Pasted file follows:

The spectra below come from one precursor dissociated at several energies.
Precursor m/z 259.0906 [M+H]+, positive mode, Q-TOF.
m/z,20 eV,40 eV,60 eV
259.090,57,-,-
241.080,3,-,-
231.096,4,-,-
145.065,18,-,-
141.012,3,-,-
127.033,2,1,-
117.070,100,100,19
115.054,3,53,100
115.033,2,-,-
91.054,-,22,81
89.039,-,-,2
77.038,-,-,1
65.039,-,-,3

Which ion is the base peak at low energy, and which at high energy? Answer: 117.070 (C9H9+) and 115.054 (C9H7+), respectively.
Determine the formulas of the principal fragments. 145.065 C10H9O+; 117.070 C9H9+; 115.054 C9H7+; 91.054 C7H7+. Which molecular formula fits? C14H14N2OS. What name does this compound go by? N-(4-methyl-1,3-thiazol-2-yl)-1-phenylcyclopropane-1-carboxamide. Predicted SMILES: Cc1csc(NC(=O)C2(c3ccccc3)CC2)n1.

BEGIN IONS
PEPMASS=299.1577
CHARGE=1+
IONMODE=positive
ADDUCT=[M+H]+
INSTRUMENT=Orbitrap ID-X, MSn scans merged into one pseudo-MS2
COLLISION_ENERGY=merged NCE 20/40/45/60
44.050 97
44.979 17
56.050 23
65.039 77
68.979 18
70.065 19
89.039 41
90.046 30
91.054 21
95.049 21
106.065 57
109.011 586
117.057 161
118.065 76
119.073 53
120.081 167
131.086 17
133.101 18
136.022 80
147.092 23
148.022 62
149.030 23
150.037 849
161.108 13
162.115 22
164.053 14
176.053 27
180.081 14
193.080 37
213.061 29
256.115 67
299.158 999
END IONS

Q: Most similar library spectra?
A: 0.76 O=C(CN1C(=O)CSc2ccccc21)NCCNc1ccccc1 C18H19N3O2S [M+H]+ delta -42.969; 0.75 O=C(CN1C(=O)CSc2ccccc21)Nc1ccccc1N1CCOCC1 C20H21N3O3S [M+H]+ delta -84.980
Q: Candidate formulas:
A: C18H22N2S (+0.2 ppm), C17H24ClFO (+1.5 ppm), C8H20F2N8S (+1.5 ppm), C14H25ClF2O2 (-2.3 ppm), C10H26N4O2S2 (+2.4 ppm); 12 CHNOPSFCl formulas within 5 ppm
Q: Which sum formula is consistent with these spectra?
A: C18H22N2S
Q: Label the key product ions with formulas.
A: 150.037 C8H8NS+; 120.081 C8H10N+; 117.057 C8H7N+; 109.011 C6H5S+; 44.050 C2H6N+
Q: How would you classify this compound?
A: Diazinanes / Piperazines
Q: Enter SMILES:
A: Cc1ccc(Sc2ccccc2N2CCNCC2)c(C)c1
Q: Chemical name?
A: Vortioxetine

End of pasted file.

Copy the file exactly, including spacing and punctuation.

The spectra below come from one precursor dissociated at several energies.
Precursor m/z 259.0906 [M+H]+, positive mode, Q-TOF.
m/z,20 eV,40 eV,60 eV
259.090,57,-,-
241.080,3,-,-
231.096,4,-,-
145.065,18,-,-
141.012,3,-,-
127.033,2,1,-
117.070,100,100,19
115.054,3,53,100
115.033,2,-,-
91.054,-,22,81
89.039,-,-,2
77.038,-,-,1
65.039,-,-,3

Which ion is the base peak at low energy, and which at high energy? Answer: 117.070 (C9H9+) and 115.054 (C9H7+), respectively.
Determine the formulas of the principal fragments. 145.065 C10H9O+; 117.070 C9H9+; 115.054 C9H7+; 91.054 C7H7+. Which molecular formula fits? C14H14N2OS. What name does this compound go by? N-(4-methyl-1,3-thiazol-2-yl)-1-phenylcyclopropane-1-carboxamide. Predicted SMILES: Cc1csc(NC(=O)C2(c3ccccc3)CC2)n1.

BEGIN IONS
PEPMASS=299.1577
CHARGE=1+
IONMODE=positive
ADDUCT=[M+H]+
INSTRUMENT=Orbitrap ID-X, MSn scans merged into one pseudo-MS2
COLLISION_ENERGY=merged NCE 20/40/45/60
44.050 97
44.979 17
56.050 23
65.039 77
68.979 18
70.065 19
89.039 41
90.046 30
91.054 21
95.049 21
106.065 57
109.011 586
117.057 161
118.065 76
119.073 53
120.081 167
131.086 17
133.101 18
136.022 80
147.092 23
148.022 62
149.030 23
150.037 849
161.108 13
162.115 22
164.053 14
176.053 27
180.081 14
193.080 37
213.061 29
256.115 67
299.158 999
END IONS

Q: Most similar library spectra?
A: 0.76 O=C(CN1C(=O)CSc2ccccc21)NCCNc1ccccc1 C18H19N3O2S [M+H]+ delta -42.969; 0.75 O=C(CN1C(=O)CSc2ccccc21)Nc1ccccc1N1CCOCC1 C20H21N3O3S [M+H]+ delta -84.980
Q: Candidate formulas:
A: C18H22N2S (+0.2 ppm), C17H24ClFO (+1.5 ppm), C8H20F2N8S (+1.5 ppm), C14H25ClF2O2 (-2.3 ppm), C10H26N4O2S2 (+2.4 ppm); 12 CHNOPSFCl formulas within 5 ppm
Q: Which sum formula is consistent with these spectra?
A: C18H22N2S
Q: Label the key product ions with formulas.
A: 150.037 C8H8NS+; 120.081 C8H10N+; 117.057 C8H7N+; 109.011 C6H5S+; 44.050 C2H6N+
Q: How would you classify this compound?
A: Diazinanes / Piperazines
Q: Enter SMILES:
A: Cc1ccc(Sc2ccccc2N2CCNCC2)c(C)c1
Q: Chemical name?
A: Vortioxetine